The Paris Climate Accord and Biden’s Inevitable Struggle in 2021

The U.S. Rejoins, Then What?

Author: John W. Head, KU School of Law

A Washington Post article discussed the anticipated US return to the Paris Climate accord. It noted that that in mid-December, President-elect Joe Biden blasted out a statement, vowing to rejoin the Paris agreement “on day one” and to restore the United States as a world leader in climate action. The WP article quotes Biden as saying this: “I’ll immediately start working with my counterparts around the world to do all that we possibly can, including by convening the leaders of major economies for a climate summit within my first 100 days in office.” The WP article explains that Biden promised to put the nation on a path to achieve net-zero emissions by 2050, to ensure that the shift toward cleaner energy brings new U.S. jobs, and to “listen to and engage closely with the activists, including young people, who have continued to sound the alarm and demand change from those in power.” (See the WP article at U.S. will soon rejoin the Paris climate accord, but challenges remain ahead - The Washington Post.)

But Biden will need to back the promises with performance, and this presents two big challenges. One is historical, the other political.

Although many world leaders surely welcome Biden’s promises, they also recall the history of US involvement in climate talks and treaties. After participating in the talks that led to the agreements forged five years ago in Paris, the USA abruptly left the stage when President Trump took office. And even before that, the USA had first supported, then rejected, the Kyoto Protocol of the late 1990s, when the 1992 Framework Convention on Climate Change got some real teeth added to it. As the WP article put it, “Many in the international community have harbored resentment about the United States’ seeming inability, or unwillingness, to live up to its lofty promises to the rest of the world when it comes to climate change.”

And now for the political challenge: Depending on how the Georgia races for the US Senate turn out, the chances of getting actual treaty commitments out of the USA (requiring 2/3 support in the US Senate) range from slim to none. Other steps could be taken by the USA on the global stage, of course – that is, short of formal treaty commitments – but those probably can’t pack the punch that treaty commitments would carry.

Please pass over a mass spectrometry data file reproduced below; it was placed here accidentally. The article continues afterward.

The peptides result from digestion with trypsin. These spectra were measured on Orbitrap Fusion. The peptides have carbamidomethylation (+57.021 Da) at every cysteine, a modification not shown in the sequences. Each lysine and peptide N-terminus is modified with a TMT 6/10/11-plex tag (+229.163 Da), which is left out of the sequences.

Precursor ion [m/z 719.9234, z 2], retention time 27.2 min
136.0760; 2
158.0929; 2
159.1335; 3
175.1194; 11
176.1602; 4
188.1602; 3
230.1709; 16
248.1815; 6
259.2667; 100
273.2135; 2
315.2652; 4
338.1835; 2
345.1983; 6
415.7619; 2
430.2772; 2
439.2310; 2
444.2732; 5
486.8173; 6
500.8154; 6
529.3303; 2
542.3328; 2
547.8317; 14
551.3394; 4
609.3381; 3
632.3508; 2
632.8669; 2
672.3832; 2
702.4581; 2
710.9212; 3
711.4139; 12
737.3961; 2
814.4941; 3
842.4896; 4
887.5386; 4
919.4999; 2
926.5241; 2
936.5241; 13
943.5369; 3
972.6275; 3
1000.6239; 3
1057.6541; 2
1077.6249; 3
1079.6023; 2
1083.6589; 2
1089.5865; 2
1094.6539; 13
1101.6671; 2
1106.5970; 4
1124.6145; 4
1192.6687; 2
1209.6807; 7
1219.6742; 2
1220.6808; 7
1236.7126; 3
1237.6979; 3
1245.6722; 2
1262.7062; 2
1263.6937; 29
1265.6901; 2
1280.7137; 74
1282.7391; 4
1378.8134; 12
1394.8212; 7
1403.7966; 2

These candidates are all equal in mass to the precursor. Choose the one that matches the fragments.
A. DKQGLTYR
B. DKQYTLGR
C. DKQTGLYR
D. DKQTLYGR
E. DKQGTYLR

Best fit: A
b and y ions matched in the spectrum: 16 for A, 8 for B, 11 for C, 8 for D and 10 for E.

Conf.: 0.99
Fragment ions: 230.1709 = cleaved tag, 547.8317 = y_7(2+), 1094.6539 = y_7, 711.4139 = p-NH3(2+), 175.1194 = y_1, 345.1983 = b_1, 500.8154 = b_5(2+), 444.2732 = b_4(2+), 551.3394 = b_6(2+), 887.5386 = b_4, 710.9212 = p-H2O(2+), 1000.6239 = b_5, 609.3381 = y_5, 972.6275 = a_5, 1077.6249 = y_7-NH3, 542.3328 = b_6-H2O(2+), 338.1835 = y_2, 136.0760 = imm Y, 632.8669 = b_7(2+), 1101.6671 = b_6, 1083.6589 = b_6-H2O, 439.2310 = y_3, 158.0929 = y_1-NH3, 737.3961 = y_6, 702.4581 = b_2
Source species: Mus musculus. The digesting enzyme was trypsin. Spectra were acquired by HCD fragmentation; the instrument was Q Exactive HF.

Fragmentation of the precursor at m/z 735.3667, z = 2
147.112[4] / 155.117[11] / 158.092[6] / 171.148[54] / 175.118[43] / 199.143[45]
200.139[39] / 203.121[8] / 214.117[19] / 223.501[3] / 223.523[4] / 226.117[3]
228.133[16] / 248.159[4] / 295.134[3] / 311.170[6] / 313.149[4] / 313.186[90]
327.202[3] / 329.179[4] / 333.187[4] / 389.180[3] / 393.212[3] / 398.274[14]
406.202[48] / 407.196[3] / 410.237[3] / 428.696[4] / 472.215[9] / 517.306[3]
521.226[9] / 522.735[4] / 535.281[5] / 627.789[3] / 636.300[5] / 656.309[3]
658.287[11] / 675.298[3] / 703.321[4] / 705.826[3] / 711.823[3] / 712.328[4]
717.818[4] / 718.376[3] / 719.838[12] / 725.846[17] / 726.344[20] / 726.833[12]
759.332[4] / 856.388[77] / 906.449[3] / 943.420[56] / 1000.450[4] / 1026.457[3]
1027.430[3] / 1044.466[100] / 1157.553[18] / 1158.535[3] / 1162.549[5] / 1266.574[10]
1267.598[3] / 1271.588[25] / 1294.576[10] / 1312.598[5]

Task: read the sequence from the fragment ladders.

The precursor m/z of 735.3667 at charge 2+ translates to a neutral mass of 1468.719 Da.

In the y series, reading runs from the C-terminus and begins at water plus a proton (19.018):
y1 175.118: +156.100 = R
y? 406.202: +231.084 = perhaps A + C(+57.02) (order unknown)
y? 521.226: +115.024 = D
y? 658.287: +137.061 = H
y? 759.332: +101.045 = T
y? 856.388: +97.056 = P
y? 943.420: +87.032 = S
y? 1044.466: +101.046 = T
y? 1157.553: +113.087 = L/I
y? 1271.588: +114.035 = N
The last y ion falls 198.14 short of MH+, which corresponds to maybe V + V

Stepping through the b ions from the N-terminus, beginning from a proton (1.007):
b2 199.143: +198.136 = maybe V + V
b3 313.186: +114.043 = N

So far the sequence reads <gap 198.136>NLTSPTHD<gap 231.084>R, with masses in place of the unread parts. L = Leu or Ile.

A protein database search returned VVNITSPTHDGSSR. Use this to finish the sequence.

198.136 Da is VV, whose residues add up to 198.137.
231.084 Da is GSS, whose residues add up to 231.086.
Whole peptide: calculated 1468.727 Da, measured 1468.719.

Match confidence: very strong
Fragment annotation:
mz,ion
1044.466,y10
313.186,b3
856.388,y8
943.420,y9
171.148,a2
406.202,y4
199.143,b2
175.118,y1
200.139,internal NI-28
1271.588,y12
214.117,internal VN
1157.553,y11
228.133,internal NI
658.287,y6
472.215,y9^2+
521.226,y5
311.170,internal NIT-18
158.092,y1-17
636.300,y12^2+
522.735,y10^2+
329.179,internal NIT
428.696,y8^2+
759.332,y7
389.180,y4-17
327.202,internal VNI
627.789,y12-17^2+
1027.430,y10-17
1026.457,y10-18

Ditto at the national level. That is, it’s not just global leadership that the USA will be hard-pressed to show on climate-chaos matters. At the domestic level, dramatic increases in discipline and commitment are required before this country moves beyond merely token signals of support for addressing climate issues. The WP article quotes Christiana Figueres, a Costa Rican diplomat and key architect of the Paris agreement, in saying recently that the best thing Biden can do to prove that he is serious about global climate action is to make progress domestically: “The U.S. will have to do its homework at home first in order to regain credibility. … Yes, the Biden administration has put out their plans. But we’re going to have to see the plans being enacted. We’re going to have to see the rollbacks of the rollbacks.”

These efforts, if they are undertaken at all by the Biden-Harris administration, will be hard-fought. True, the administration might use executive orders and policy initiatives to bring change. But, as the WP article expressed it, “any far-reaching national climate blueprint, or any major stimulus spending on green energy, will need the blessing of a deeply divided Congress.” Again, Georgia matters a lot in this respect.

At the Global RESTORATION Project, we believe (1) that climate disruption poses an existential threat to our own species and most others and (2) that addressing that threat requires a strong and enduring commitment to profoundly different policies and agreements at the global level. For more details, see our website,